Mark Udall’s amendment to strip out indefinite detention provisions from the defense authorization bill failed today, and the bill will likely pass the Senate with the provisions intact.
The Senate soundly defeated a move to strip out controversial language requiring mandatory detention of some terror suspects, voting it down 61 to 37 and escalating a fight with the Obama administration over the future course of the war on terror.
The proposed amendment to the massive National Defense Authorization Act would require the FBI and other civilian law enforcement agencies to transfer al-Qaida suspects arrested overseas on charges of planning or carrying out a terror attack into military custody. It wouldn’t apply to American citizens, but the change has drawn strong opposition from civil rights groups and the White House, which has promised to veto the defense bill if that language was included.
That’s not quite right. They have promised to veto the bill, but it’s not entirely clear why, or if they will swallow hard and agree to the detention statute. In previous defense bills, the Administration has allowed passage of measures on detentions and Guantanamo that they did not support entirely.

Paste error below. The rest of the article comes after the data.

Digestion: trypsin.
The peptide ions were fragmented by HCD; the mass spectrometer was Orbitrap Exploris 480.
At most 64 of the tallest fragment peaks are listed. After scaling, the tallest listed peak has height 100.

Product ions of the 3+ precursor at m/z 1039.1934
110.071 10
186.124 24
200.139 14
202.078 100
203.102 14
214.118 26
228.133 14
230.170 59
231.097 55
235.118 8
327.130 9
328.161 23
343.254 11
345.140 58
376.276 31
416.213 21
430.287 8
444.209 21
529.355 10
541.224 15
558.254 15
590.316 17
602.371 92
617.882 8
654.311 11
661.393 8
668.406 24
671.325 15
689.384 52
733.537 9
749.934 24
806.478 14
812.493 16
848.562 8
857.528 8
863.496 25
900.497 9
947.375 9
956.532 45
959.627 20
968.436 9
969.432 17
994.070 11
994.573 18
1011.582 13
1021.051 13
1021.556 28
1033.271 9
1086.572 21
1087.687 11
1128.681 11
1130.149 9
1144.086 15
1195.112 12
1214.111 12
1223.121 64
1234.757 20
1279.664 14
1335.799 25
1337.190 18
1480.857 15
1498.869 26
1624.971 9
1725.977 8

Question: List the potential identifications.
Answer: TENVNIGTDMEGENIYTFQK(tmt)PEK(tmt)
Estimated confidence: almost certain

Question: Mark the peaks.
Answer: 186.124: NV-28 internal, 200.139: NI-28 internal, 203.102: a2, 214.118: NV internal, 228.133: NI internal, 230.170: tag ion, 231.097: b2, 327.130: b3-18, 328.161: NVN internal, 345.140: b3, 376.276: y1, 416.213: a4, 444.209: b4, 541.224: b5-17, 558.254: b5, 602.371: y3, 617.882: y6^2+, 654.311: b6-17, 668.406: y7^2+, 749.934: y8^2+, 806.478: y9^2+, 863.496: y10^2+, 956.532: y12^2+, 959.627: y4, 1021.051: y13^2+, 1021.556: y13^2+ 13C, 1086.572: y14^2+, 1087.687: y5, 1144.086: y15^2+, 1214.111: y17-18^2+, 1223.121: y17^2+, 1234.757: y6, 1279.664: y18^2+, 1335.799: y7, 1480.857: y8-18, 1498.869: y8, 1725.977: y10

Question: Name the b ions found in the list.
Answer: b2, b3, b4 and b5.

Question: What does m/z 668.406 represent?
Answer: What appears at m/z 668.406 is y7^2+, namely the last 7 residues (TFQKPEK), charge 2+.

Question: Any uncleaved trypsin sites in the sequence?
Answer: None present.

Here’s the roll call. Udall got just 2 Republicans (Rand Paul and Mark Kirk) and 35 Democrats for his measure. The New England Three all voted to preserve the indefinite detention language. The good news, if there is any, is that Udall got enough votes to block a veto override, if it came to that. Marcy Wheeler has the rundown of the Democratic no votes, which include some surprises (Whitehouse?).
There is a sense that this was a battle of two wrong sides, between codifying indefinite detention in the law versus allowing the executive branch to guide their own regime without legal checks and balances. There’s also the issue of expanding the use of the Authorization to Use Military Force to allow for the detention of a much larger range of suspects. But I don’t think that codification is a good idea in any case, especially because of what the language allows regarding US citizens.
If Obama follows through with the veto, there will have to be some change to the bill, if the 37 voting for the Udall amendment hold out. I smell an unsatisfying compromise.